The Chinese perspective

People especially in western countries enjoy many political and religious freedoms. Human rights have always been an important topic. All persons are equal before the law. Nobody can be discriminated against. Nobody may be arrested or punished without a legitimate court procedure. The media are allowed to report on every topic without censorship.

As a result these people say directly and unmistakably what they think. They can express their opinion forcefully without having to fear reprisals. It is usual to utter criticism of the government or other institutions if it is believed that something bad has been done. A staff member can freely present arguments to a superior and try to convince him.

Chinese concepts

The Chinese come from a cultural area in which harmony, tolerance, and hierarchy form the essential cultural values. From the Chinese point of view the yin-yang principle constitutes the foundation of equilibrium in the Universe and the basis of many Chinese philosophies. The forces of yin and yang, opposed to each other and yet related to each other, are inseparably linked to each other. They influence and complete each other reciprocally.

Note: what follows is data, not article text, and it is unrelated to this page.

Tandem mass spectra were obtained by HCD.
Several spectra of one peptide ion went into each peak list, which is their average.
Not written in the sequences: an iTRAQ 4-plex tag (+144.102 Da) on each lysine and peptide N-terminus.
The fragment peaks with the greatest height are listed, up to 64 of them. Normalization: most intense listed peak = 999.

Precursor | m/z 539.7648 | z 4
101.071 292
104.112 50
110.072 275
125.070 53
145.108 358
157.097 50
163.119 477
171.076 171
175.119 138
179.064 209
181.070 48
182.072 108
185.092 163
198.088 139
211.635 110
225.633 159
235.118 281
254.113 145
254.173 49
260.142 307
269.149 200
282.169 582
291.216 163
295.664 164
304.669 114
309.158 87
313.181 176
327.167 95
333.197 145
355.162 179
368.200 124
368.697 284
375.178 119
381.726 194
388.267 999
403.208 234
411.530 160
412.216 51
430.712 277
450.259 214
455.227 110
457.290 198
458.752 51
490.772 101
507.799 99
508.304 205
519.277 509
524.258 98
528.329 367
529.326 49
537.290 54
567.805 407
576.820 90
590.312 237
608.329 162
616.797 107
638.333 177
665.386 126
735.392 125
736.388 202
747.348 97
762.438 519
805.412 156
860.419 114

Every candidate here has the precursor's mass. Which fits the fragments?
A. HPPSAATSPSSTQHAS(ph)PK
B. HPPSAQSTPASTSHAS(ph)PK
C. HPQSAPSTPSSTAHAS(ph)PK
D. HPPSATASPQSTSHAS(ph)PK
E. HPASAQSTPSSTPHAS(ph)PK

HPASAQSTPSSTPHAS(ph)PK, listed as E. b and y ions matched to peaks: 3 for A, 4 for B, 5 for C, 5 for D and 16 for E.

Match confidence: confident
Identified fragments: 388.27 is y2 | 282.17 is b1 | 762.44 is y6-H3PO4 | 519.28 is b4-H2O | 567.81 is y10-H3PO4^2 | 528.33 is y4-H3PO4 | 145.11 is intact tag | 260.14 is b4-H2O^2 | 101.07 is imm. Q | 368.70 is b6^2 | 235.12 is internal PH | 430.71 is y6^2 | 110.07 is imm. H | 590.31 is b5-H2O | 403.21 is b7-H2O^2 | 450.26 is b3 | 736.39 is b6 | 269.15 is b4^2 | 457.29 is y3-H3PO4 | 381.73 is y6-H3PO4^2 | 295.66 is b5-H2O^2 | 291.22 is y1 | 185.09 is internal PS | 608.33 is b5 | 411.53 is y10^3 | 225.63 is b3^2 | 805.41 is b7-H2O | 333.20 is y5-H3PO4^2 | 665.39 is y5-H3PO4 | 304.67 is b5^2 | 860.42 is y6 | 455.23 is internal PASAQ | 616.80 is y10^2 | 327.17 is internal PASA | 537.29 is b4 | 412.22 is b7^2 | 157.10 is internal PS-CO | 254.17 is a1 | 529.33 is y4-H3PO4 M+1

Besides that, the core teaching of Daoism lays down that man should not interfere with natural processes and should let things take their course. This results in Chinese values such as submission to fate and contentment.

Confucian hierarchical thinking

In Confucianism the all-embracing hierarchical thinking is an essential element. According to the Chinese concept humans can in their core never be equal. There is always a hidden hierarchy based on education, origins, social status and reciprocal relationships. People higher in the hierarchy or elder persons must be given high respect. Their decisions are accepted without opposition. Chinese enterprises are structured strictly hierarchical according to Confucianism. Titles and seniority are of great importance. Everybody is in some way or another higher or lower placed than everybody else.

Culture of collectivism